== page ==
I’m working with a data set and fitting a multi-level gaussian model with several (scaled and centered) continuous predictors as well as a categorical predictor and some interaction terms.
While the posterior predictive checks look somewhat acceptable:
The LOO-PIT plots look poor:
My reading suggests this is likely due to over-dispersion, which in turn could be related to not capturing the uncertainty adequately (model specifies more uncertainty than exists in the data) , both of which mean more modelling is required.
But, I’m unsure of what direction to take?
Is this something I can overcome by revisiting and broadening (or tightening) my SD priors?
I’m running into difficulty imparting any noticeable changes to these plots.
That would often be attributable to non-constant error variance across observations. The brms package has a good bit of functionality for “distributional models” that allow you to utilize a GLM for the error variance.
I am using the BRMS package, but because the response/outcome is unbounded and continuous I assumed a distributional model was not the right choice.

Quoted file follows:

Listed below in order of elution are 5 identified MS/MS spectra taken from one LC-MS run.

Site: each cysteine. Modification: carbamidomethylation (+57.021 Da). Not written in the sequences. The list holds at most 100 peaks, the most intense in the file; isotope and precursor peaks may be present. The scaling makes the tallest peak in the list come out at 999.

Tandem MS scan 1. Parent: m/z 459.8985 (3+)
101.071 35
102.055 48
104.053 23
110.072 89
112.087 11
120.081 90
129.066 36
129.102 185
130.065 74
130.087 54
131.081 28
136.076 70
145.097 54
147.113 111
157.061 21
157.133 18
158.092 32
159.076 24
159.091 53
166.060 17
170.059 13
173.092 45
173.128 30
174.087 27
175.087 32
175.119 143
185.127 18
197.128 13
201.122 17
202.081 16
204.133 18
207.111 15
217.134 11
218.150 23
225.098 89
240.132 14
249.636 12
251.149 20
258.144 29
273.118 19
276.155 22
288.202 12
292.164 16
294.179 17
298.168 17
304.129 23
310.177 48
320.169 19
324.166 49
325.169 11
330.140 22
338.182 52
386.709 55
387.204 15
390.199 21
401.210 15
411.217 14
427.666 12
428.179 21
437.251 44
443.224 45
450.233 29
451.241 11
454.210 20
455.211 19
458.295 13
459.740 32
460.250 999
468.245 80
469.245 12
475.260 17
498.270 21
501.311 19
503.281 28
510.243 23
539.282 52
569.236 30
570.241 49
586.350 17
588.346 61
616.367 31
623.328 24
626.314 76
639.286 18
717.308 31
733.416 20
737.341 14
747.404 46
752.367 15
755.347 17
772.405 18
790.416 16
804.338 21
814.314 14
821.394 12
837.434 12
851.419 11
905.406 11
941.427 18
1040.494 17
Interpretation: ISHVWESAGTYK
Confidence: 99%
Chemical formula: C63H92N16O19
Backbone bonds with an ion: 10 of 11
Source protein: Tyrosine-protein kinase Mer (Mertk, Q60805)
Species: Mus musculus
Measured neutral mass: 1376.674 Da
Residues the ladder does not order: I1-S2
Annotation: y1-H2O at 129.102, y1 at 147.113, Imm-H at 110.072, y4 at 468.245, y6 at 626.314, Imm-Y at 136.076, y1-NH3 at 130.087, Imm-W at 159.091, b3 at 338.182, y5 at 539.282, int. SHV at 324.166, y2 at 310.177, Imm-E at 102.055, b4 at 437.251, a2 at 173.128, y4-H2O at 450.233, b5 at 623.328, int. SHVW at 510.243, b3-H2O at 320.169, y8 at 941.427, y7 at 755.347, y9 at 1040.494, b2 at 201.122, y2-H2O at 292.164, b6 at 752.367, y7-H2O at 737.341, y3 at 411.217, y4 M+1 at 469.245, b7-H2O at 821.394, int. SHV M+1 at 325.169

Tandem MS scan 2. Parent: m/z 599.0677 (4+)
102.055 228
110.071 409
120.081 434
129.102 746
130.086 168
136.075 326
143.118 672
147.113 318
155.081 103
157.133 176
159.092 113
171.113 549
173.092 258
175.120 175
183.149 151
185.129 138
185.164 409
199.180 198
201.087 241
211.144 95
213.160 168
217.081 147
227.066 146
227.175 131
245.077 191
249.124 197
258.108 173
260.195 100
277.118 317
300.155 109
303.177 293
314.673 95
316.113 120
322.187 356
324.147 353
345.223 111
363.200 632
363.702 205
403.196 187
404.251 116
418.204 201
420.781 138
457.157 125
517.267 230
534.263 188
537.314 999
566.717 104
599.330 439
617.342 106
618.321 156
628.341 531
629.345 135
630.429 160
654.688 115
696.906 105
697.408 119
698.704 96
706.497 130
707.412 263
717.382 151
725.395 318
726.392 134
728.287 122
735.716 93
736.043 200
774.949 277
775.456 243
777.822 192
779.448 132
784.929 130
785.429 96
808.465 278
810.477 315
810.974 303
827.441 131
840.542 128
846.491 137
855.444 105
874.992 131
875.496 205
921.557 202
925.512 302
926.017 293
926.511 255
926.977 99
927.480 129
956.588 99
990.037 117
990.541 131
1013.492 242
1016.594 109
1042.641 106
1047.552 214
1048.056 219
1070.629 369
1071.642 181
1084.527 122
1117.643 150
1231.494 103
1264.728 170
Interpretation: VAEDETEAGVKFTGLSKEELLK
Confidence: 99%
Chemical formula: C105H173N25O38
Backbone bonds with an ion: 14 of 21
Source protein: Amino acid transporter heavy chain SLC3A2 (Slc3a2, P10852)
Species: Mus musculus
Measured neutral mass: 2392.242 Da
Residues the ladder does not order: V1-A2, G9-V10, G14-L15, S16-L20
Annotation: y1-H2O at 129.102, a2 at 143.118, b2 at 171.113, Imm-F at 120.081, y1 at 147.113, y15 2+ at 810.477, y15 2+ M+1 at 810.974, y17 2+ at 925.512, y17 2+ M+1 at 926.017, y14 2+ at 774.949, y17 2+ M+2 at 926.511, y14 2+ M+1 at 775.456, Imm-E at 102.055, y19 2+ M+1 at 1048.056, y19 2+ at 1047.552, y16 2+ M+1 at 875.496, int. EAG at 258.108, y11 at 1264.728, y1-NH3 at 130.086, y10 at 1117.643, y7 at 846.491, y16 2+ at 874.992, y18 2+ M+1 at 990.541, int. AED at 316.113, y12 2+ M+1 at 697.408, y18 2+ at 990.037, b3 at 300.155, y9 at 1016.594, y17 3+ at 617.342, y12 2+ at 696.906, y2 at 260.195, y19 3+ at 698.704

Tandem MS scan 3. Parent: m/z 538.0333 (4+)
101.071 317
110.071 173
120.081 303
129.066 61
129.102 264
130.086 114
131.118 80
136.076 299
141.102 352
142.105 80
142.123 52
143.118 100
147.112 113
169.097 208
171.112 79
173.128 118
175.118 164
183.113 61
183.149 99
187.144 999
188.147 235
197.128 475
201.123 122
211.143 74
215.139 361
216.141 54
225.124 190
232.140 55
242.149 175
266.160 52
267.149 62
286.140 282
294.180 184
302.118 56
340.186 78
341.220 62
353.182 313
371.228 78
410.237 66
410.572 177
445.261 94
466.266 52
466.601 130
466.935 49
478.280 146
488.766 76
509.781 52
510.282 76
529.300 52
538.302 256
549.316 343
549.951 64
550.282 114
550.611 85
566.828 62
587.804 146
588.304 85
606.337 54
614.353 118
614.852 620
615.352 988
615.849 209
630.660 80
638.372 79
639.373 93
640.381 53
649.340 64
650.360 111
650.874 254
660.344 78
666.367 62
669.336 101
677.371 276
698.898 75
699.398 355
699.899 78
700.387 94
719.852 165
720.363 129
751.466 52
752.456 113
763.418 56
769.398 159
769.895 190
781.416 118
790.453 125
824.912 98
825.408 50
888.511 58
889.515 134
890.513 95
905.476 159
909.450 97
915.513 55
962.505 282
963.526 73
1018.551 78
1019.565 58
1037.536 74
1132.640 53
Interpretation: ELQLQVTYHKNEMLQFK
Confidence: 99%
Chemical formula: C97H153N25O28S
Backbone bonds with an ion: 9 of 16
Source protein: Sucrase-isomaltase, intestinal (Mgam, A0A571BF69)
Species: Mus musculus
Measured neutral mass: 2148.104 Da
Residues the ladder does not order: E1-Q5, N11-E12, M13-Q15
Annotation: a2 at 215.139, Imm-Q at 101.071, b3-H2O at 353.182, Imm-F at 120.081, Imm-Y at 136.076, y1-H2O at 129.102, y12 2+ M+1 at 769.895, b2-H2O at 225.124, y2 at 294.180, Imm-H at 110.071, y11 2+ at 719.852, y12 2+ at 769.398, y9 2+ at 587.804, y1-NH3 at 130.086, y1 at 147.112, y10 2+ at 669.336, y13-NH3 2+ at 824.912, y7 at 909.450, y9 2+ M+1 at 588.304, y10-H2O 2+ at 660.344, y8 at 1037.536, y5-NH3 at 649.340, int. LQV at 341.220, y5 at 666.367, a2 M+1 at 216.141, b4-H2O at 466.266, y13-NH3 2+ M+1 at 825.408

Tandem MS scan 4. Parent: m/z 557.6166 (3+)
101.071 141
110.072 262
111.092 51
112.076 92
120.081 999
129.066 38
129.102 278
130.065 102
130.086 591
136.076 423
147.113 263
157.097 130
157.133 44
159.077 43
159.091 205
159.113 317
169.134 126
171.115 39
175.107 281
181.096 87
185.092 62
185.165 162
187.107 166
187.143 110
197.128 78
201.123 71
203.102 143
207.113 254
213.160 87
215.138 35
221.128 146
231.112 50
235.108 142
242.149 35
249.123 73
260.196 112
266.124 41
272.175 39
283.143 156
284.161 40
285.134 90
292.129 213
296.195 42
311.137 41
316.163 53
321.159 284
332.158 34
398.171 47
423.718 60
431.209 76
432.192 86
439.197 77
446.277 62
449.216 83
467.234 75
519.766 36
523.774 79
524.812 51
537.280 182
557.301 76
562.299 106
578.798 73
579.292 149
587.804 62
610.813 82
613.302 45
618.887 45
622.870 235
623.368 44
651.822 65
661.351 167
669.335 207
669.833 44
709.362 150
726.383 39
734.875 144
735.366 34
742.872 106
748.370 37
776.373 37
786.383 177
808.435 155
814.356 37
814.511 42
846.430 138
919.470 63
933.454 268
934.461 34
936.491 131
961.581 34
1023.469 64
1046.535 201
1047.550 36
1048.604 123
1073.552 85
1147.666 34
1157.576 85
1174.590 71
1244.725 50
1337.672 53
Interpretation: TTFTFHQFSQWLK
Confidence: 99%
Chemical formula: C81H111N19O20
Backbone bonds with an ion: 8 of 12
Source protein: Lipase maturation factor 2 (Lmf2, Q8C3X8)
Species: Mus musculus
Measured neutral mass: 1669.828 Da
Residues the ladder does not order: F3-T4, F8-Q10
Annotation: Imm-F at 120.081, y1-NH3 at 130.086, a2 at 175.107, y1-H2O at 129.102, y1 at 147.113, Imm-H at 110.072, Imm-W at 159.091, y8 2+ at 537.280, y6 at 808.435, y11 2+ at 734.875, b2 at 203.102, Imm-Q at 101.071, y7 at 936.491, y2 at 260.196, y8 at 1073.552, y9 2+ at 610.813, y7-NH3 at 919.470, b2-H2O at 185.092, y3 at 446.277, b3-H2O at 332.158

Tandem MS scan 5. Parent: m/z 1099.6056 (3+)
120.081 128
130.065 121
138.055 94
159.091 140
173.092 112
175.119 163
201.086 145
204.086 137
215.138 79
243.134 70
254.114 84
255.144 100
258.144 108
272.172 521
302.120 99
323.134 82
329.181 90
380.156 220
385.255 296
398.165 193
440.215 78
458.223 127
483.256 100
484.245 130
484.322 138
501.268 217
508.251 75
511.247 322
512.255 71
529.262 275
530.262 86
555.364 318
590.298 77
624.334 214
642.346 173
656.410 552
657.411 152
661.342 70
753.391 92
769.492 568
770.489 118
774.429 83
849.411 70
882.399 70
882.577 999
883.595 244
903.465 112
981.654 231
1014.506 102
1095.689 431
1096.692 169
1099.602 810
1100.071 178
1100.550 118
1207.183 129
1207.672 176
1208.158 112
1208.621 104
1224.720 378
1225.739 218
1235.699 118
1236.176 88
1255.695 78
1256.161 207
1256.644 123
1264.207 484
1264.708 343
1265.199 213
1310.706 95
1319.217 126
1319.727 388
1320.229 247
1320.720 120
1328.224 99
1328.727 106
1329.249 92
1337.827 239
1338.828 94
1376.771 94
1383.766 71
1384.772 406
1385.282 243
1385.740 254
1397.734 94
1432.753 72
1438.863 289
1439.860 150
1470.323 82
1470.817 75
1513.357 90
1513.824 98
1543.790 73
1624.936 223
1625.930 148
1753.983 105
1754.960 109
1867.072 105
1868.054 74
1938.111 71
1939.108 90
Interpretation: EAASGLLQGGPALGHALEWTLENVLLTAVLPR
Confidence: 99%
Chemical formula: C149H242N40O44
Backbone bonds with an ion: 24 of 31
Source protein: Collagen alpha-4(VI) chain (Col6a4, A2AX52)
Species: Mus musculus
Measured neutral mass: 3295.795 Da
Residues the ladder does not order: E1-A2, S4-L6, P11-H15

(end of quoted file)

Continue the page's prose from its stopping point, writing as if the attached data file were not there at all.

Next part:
Or, are you suggesting a distributional model for the variance within the existing model?
How would I go about implementing that approach?
My BRMS model is:
fmla<- bf(Y ~ pred1.c +
lf(sigma ~ 0 + pred3, cmc = TRUE)
I think this models variance for each group in pred3.
I think that is valid syntax, but there is more information in the vignette:
If that is the correct way to approach non-constant variance, am I likely to be able to improve the model through prior tuning?
I don’t think tweaking the prior to obtain a better LOO-PIT is a good idea in the first place. But generalizing the model often is.
I generalized the model somewhat by estimating additional variances for the 2nd categorical predictor and the interaction with the first. This change seems to have improved things!